Mr Labuschagne added that in Australia, any person who is a party to a conversation, including a policeman, must still apply as soon as possible, for a direction from the court.
Mr Solomon (ANC) questioned whether "the party" in subclause (i) included third parties.
The Chair replied that consent must be given by one of the parties and did not distinguish what category of person it applied to. The word "parties" could therefore create a potential problem. It could be interpreted to include bystanders but he did not think that was the intention of the provision. Different wordings may have to be looked into, for example, "one of the participants" could be used in its place.
Mr Labuschagne said that the provision could be altered so that only the recipient of information could give consent as surely the person providing the information would not give information that could be used against him.
The Chair did not agree and felt that there could be situations when the consent of either party may be required. The problem arose from the plurality of the word "parties". He felt that it should perhaps be changed to "party" and that the definition specifically exclude third parties.
The Chair noted that this regulates the interception of indirect communication for purposes relating to provision or operation of telecommunication service. The provision allows SPs to track or intercept communications with the sole purpose of establishing if an illegal interception device is being used. He was unsure as to the meaning of subclause (b).
Mr Labuschagne explained that subclause (b) allowed an SP to intercept an indirect communication for purposes relating to the maintenance of their systems.
The Chair was a bit hesitant about this clause as he felt there was no purpose attached to it. He felt that it gave SPs carte blanche to tap phone lines for purposes of establishing if they were working or not. Another aspect was that the provision was linked to Clause 10 which related to the carrying on of a business and perhaps the provision would fit in better there.
Ms Chohan (ANC) commented that the Australian Act made it a lot clearer as to what the intention was and she could not understand why the provision was in this Bill.
The Chair replied that even if it was for the purposes of maintenance, it still amounted to interception. Mr Labuschagne added that the provision was based on US legislation. The Chair felt that the provision should be flagged and considered at a later stage.
Mr Labuschagne stressed that the exceptions that he had included were the major ones that he had drawn out of legislation in other jurisdictions. He said that the Committee should feel free to delete those they felt were not applicable.
Clauses 8 and 9
These clauses regulate SPs. The Chair was unsure whether subclause (a) and (b) of Clause 8 was necessary as it appeared to be covered elsewhere. He also felt that Clause 9 was a repeat of Clause 7(a) which allowed for the tapping of a phone to establish if an illegal device is being used. He thought it possible to incorporate 7, 8 and 9 into Clause 10.
Mr L Landers (ANC) asked why it was not a problem for the SPs to intercept communications while it was a problem for the police to do so?
The Chair replied that the SPs were doing it on behalf of the police as the police did not have the equipment. This exception merely allowed for the checking of the system to see if an illegal device was being used.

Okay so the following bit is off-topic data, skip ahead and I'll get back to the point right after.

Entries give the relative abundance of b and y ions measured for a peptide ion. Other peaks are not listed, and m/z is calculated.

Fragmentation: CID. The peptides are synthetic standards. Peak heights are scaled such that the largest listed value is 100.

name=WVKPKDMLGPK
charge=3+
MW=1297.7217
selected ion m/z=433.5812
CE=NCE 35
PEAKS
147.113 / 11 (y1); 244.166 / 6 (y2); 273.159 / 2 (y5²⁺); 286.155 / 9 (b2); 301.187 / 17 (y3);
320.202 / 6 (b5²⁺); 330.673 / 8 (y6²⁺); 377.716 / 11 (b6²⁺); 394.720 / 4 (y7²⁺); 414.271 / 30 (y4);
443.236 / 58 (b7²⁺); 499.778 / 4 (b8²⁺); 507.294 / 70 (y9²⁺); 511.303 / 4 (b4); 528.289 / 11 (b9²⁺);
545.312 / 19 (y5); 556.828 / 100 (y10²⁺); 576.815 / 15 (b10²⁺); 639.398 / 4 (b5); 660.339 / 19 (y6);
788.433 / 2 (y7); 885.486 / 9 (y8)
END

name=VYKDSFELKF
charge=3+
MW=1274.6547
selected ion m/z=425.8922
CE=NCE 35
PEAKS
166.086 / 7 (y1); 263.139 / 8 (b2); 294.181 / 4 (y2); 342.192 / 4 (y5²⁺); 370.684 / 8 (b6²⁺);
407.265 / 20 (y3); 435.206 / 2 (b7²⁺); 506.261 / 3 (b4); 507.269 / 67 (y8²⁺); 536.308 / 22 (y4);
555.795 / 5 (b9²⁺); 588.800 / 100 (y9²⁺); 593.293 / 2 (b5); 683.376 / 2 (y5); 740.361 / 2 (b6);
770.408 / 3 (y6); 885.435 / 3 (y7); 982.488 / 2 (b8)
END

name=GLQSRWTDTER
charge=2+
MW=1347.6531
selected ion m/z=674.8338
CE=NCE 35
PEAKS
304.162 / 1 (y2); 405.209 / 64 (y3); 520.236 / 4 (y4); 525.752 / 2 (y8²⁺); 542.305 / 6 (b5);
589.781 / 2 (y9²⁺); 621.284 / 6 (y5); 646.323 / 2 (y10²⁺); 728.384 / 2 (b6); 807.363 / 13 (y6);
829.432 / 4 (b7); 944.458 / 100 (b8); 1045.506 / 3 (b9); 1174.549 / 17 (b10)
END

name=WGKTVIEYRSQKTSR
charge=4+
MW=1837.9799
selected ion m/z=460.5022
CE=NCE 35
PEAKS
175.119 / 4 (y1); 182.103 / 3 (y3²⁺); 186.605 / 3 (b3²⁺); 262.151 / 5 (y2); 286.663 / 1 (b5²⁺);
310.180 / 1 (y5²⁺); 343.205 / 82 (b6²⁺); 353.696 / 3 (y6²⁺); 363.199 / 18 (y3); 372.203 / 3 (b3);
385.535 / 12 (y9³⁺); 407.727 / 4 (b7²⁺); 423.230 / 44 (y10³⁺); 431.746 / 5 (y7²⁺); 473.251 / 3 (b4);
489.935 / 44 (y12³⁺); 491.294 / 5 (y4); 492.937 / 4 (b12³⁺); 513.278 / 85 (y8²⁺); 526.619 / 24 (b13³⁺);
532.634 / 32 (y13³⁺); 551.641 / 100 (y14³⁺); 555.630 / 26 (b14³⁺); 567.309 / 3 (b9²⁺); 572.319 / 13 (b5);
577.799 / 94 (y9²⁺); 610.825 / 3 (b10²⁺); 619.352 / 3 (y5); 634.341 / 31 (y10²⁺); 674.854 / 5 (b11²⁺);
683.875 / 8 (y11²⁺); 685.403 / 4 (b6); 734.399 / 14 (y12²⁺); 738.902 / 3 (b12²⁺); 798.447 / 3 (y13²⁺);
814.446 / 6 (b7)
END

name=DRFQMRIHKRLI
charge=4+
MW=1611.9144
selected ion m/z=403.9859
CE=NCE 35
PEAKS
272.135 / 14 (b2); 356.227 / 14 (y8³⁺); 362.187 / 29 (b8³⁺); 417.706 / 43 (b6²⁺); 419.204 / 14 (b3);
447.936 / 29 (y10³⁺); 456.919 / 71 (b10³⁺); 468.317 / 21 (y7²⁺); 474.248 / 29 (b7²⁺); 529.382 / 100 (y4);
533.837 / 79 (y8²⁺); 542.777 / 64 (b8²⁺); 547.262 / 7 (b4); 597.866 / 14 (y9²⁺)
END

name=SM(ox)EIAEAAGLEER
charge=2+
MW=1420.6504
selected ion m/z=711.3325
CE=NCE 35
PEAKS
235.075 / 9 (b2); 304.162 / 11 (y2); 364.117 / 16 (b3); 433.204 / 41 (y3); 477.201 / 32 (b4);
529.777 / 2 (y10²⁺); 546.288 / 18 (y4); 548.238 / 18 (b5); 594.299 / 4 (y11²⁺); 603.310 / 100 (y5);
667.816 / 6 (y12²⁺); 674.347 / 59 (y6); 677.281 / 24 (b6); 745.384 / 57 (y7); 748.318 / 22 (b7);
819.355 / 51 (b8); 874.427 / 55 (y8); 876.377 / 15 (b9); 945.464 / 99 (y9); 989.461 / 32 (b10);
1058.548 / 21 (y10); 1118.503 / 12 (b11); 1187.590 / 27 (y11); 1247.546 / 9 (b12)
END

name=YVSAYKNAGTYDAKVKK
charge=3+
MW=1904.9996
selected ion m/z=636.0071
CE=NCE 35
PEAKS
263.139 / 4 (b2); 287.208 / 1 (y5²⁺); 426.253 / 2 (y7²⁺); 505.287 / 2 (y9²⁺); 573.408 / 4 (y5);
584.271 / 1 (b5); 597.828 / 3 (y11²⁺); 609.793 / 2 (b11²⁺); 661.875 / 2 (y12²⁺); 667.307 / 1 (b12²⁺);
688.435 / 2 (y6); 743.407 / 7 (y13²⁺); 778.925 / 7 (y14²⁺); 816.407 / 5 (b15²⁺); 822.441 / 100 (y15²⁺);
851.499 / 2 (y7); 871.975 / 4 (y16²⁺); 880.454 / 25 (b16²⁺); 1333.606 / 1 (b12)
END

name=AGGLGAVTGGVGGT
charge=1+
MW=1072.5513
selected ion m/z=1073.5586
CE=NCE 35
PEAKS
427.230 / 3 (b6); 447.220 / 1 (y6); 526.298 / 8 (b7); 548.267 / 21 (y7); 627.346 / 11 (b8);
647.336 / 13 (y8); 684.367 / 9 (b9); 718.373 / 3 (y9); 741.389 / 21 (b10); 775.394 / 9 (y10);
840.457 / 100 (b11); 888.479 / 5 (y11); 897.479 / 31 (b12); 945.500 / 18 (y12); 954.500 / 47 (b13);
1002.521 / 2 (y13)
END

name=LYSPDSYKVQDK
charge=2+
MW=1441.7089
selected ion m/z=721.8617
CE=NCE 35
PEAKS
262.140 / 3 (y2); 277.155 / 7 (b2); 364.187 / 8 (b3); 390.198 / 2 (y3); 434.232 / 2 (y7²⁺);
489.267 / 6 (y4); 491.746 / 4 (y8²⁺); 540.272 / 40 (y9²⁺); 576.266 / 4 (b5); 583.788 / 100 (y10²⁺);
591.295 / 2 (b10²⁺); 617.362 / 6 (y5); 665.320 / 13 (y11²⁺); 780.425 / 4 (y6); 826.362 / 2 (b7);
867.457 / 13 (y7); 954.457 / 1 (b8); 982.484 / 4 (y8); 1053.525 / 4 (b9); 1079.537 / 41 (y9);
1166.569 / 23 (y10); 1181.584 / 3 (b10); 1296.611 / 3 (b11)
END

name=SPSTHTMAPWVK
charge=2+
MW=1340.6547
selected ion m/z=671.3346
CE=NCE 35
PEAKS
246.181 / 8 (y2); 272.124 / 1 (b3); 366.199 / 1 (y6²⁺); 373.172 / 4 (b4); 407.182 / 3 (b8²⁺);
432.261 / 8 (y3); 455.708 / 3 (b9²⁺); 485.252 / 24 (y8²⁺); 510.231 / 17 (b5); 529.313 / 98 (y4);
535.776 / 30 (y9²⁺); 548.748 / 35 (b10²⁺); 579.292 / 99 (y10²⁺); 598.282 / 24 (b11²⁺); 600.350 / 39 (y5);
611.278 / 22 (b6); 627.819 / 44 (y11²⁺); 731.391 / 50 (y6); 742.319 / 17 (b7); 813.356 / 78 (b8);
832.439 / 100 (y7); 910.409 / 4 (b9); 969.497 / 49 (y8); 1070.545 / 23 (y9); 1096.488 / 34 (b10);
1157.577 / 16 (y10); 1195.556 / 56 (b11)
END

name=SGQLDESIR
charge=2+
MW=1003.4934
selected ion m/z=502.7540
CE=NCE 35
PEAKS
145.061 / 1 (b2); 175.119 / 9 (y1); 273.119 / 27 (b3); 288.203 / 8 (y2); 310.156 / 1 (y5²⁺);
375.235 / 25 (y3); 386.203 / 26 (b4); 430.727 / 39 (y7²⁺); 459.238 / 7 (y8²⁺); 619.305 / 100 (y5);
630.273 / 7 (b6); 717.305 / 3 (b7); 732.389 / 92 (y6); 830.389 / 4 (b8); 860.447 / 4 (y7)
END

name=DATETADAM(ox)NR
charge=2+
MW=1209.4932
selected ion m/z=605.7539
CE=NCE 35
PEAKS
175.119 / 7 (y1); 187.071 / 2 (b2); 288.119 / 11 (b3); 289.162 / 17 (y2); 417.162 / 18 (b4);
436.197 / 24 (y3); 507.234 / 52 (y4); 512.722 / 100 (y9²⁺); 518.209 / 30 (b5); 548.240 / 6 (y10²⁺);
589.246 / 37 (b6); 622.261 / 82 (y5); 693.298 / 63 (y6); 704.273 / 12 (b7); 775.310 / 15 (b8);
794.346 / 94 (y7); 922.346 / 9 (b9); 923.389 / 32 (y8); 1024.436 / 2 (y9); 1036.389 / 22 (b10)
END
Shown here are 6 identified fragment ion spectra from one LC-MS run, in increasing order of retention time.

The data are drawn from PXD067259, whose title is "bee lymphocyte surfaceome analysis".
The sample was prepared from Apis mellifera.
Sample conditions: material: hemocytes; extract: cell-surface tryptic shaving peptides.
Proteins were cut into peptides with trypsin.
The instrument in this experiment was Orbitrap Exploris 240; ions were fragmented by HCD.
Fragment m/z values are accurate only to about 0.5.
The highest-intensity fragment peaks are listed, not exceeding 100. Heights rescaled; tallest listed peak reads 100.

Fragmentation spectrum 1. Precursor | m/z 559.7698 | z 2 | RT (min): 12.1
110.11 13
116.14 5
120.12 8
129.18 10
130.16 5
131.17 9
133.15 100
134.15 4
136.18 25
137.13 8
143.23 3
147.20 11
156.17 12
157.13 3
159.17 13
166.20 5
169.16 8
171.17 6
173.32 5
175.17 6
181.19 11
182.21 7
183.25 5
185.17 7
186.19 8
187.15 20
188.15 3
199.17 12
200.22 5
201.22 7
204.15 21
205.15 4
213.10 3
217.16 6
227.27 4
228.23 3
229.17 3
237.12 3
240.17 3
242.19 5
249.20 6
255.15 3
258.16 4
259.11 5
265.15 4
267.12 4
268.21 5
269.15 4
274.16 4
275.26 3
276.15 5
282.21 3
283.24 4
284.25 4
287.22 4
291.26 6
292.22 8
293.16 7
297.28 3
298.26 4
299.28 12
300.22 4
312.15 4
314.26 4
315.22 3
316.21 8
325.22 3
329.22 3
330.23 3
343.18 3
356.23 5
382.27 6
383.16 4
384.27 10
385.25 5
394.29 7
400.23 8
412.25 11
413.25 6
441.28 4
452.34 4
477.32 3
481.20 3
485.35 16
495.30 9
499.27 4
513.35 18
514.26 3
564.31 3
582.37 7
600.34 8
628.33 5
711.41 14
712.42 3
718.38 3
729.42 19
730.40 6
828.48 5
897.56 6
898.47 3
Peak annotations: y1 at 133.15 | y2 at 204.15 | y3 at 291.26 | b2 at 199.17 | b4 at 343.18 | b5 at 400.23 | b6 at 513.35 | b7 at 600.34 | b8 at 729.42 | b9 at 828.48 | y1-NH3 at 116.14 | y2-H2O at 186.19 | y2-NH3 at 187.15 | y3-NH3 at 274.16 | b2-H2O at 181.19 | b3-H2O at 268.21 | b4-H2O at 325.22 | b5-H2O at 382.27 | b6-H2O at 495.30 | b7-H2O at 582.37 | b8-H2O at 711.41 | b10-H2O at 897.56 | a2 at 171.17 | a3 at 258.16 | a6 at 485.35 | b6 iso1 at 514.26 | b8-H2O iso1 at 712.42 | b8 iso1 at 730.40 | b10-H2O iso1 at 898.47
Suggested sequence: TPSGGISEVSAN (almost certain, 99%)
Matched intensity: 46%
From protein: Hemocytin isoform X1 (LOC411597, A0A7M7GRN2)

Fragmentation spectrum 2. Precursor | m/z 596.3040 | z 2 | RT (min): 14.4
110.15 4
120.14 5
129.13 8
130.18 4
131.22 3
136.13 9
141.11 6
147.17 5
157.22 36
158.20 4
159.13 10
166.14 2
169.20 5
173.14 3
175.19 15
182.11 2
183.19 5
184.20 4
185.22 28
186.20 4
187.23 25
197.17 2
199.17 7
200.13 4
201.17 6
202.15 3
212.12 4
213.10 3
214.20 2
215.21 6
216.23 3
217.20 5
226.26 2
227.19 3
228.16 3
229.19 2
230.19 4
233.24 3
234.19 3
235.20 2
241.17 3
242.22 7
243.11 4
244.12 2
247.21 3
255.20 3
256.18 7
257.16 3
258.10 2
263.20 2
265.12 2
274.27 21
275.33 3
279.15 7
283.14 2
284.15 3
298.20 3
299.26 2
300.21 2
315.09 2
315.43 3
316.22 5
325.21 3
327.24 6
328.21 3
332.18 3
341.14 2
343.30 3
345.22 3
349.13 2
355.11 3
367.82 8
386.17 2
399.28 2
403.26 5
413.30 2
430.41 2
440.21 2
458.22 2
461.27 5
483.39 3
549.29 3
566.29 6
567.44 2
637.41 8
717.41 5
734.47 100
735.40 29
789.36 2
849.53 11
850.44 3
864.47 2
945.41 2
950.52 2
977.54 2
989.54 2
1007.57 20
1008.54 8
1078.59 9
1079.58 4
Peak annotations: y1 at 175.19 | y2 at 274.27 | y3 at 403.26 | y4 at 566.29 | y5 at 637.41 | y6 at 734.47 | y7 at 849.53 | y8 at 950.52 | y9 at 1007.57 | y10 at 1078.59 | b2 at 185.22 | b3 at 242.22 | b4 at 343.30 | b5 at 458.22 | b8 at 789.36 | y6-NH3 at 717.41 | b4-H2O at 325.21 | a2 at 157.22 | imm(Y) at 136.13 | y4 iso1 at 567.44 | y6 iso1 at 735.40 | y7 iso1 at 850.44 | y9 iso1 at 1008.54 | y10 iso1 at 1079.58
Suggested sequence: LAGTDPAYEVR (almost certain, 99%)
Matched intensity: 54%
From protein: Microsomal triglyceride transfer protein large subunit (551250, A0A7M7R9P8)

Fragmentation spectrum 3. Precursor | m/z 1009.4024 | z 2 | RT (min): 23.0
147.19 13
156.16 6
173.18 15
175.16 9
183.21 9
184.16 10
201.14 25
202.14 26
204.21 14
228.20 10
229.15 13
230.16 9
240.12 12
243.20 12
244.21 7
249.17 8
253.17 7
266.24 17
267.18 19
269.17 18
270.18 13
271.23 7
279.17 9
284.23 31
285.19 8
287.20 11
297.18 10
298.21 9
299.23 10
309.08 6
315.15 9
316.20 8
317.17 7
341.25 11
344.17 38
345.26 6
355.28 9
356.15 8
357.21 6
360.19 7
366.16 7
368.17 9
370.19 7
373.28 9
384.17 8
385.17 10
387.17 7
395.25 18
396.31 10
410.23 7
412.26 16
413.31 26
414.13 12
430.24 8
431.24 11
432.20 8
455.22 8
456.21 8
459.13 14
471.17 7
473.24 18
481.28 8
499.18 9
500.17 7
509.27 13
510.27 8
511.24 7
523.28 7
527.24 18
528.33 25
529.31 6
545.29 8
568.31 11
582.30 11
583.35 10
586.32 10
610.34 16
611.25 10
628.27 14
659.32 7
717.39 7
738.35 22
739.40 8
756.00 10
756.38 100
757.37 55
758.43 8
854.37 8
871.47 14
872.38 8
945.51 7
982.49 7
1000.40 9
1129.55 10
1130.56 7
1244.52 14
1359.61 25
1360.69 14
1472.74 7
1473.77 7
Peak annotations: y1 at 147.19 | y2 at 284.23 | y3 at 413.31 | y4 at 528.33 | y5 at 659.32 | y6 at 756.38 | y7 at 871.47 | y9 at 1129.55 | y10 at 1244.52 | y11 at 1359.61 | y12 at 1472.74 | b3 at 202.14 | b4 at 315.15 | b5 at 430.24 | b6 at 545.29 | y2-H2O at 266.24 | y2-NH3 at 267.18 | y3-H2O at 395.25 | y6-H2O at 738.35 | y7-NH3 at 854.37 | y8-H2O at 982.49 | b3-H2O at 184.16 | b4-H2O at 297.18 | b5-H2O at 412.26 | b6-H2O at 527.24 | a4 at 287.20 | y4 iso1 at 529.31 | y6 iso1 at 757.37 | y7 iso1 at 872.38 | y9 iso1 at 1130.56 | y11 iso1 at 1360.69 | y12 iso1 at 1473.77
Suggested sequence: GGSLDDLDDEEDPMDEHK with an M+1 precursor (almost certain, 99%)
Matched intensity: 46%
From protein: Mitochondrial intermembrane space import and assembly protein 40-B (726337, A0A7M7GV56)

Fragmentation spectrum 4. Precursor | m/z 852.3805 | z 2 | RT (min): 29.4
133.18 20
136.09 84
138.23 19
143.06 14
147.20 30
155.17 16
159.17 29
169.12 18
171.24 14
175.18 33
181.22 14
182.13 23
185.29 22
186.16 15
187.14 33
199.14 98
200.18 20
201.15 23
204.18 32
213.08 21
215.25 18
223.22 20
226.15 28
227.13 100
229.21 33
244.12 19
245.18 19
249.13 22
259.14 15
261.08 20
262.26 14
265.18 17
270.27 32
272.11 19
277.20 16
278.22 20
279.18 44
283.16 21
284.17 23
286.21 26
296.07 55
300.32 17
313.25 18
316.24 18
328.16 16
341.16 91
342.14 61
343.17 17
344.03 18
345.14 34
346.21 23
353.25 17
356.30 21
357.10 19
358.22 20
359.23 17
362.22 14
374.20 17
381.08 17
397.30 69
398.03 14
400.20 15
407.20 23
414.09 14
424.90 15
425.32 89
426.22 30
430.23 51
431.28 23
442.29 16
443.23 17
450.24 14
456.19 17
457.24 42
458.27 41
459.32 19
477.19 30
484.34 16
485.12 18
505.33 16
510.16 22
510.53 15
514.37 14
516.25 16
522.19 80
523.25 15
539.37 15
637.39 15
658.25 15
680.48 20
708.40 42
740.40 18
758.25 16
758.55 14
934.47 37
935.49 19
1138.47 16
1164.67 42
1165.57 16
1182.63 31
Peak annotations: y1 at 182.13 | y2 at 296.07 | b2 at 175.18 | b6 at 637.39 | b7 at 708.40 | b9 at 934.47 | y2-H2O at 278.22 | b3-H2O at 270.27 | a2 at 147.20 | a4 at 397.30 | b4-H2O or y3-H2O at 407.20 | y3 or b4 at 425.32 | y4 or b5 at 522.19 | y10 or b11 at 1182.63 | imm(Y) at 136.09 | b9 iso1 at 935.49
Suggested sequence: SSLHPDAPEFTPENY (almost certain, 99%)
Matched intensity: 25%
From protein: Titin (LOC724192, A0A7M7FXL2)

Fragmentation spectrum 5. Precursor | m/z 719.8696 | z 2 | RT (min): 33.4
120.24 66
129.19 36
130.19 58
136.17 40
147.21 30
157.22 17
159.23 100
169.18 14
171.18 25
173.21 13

Mr Landers (ANC) felt that the problem was that the SP was given the authority to intercept without having to ask for authorisation to do so. The Chair agreed.
Ms Chohan (ANC) asked what the situation was with regard to a person calling Telkom and enquiring if there was a tap on their phone.
The Chair thought that to be a separate issue, but that another clause could be added to allow a customer to check if there was an illegal tap on their phone. This should be made one of the principles of the Act unless it was otherwise covered by the confidentiality clause.
The Chair read briefly through Clause 10, which regulates the interception of indirect communication in connection with carrying on a business. He felt that subclause (ee) covered Clauses 7 and 8, but could not identify the difference between subclause (b) and (c). He could not see the purpose of including subclause (b), (c) and (e). He felt that subclause (d) was problematic as not every person in the business needed to know that a person's phone was being tapped. Only the person concerned should know. In theory it could be made part of the employment contract that an employee be warned that his or another's phone could be tapped. As the Act presently read, a person's phone could not be tapped if any of the other employees in the firm were not aware of it. The Chair enquired whether subclause (ee) covered Clauses 7 and 8.
Mr Labuschagne replied that Clause 10 specifically referred to systems of business and not SPs and Clauses 7 and 8 did.
The Chair commented that an SP was a business.
Mr Labuschagne responded that he was always under the impression that it meant something different, that is, private business. If it were read the other way it would give carte blanche to them to intercept anything.
The Chair suggested that SPs then be specifically excluded.
Ms Chohan suggested that the provision related to in-house systems and not outward systems.
The Chair asked what the difference was between Clauses 8 and 9.
Mr Labuschagne replied that his personal point of view was to include only Clause 9 and do away with the other provisions.
The Chair requested that Clauses 7(1)(b) and 8 be put in brackets so that they could be removed later but the Committee would still be able to view them. Clause 9 appeared to him to be legally stronger. He also recommended that it be examined whether Clauses 10(2)(b), (c) and (e) needed to be there and whether a simple clause providing for the issuing of a court direction could be included. It did not make sense not to explicitly include the most important exception.